Contractors evaluate hurricane preparedness

Now that the hurricane season is winding down, plumbing and HVAC business owners in Texas are evaluating the steps they took to prepare for Hurricane Dolly and Ike, and figuring out how to prepare for future hurricanes.

The Hurricane Season wreaked havoc on Texas when Hurricane Dolly and Ike hit the state this year. Now that the hurricane season is winding down, plumbing and HVAC business owners in Texas are evaluating the steps they took to prepare for Hurricane Dolly and Ike, and figuring out how to prepare for future hurricanes.

Hurricane Dolly, the second hurricane of the 2008 Atlantic hurricane season, hit southern Texas this July. The storm was strong enough to have wind speeds of 96 mph. National Guard troops were put on alert and a disaster declaration for 14 low-lying counties was issued by Rick Perry, the governor of Texas.

“Mansfield, Texas, was ill prepared for Dolly since the storm didn't veer away as expected,” said Jo Rae Wagner, president of CTO Inc. in Harlingen, Texas. “It was predicted to be a Category 1 storm, but it ended up being a very strong 2. The hardest hit areas happened to be the low income areas where people don't usually have insurance.”

According to Steve Jones, a partner at Raven Mechanical in Houston, people did not take Hurricane Ike seriously because when Hurricane Rita hit, three years ago, everyone was evacuated from the city because the worst was expected after seeing what happened in New Orleans. However, Hurricane Rita was not that bad, and many people thought the state overreacted by evacuating the entire city of Houston.

Yet, on Sept. 9, 2008, thousands of people left coastal areas of Texas in preparation for Ike, which was rated a Category 4 hurricane by the National Hurricane Center.

“Houston usually sees small tropical storms, but nothing major,” said Steve Jones. “This was probably the biggest storm in 20 years.”

Before the storm hit Houston on Sept. 12, Ray and Steve Jones, partners at Raven Mechanical in Houston, held a staff meeting to make sure their staff was prepared for the hurricane. Employees at Raven Mechanical put computers in a safe area, moved equipment from low to high ground, stored vehicles in a safe area and picked up loose debris on company grounds. An employee contact list was printed out, and personnel were instructed whom to contact if computers went down.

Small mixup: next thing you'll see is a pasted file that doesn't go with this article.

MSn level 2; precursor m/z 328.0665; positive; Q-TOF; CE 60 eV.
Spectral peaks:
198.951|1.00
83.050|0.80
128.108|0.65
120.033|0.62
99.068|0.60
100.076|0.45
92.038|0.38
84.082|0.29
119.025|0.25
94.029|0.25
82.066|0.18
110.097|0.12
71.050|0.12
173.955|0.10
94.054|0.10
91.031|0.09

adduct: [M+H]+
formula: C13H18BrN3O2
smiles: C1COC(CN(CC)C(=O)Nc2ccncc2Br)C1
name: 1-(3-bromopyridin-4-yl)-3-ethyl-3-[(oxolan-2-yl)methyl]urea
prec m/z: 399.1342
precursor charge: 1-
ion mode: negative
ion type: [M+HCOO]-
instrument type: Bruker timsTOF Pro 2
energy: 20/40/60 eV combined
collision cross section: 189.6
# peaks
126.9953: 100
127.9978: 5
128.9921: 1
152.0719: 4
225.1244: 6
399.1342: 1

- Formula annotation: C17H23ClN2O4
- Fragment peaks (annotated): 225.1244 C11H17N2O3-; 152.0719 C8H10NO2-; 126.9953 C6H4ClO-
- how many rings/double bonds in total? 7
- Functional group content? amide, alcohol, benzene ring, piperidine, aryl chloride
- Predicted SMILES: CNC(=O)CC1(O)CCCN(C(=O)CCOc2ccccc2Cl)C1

“It is simple sounding, but you need to have food and water on hand for yourself and employees,” commented Ray Jones. “Also, if the company computers go down, it is important to have plenty of paper and pencils on hand.”

Raven Mechanical was up and running with power the Monday after the hurricane hit even though there was no power for approximately two weeks in Houston.

“The foreman was going to jobs and trying to get all the crews of contractors working,” stated Steve Jones. “Everyone on the staff pitched in and helped — we were fully functioning on Thursday, about one week after the storm. I could not be prouder of the crew. Everyone reacted quickly and everyone did their part. No one person can take credit. It was a team effort, and we did really well.”

The only damage done by Hurricane Ike to Raven Mechanical was to the roof of the annex. All the employees living there were relocated to the classroom, which is on the second floor of the main building.

According to Steve Jones, in preparation for another storm, it is wise to store gasoline for trucks and look into installing a generator to run power for basic things like the phones and air conditioning.

“Even though electricity was still out in some areas, businesses continued operations using generators,” commented Patty Frank, vice president of Milton Frank Plumbing in Spring, Texas, which is about 25 miles north of Houston.

There are other measures business owners can take to be ready for a hurricane. It is easy, however, to overlook the preparations unless a business owner is accustomed to experiencing these storms.

“Power is the most important item to have on hand because when the power goes out there are no phones or computers,” said Steve Irwin, president of Farmer & Irwin Corp. in Riviera Beach, Fla. Farmer & Irwin was hit by Hurricane Wilma in 2006.

Business owners should also take the following steps to prepare for a hurricane: ensure all fuel tanks are filled on-site and vehicles have a full tank of gas, have a contact list of all employees, create an emergency response team (they will prepare for the storm and clean-up after the storm), bag computers and place them in a safe room, have cash on hand (if power is out, credit will not work), have a hurricane plan in place stating what to do at different stages and make sure everything on the business property is secured.

According to Irwin, business owners in hurricane-prone areas need to have insurance coverage, including flood and wind damage insurance, on building and facilities.

“The first priority during a hurricane or any natural disaster is life and the second priority is lively-hood,” stated Irwin.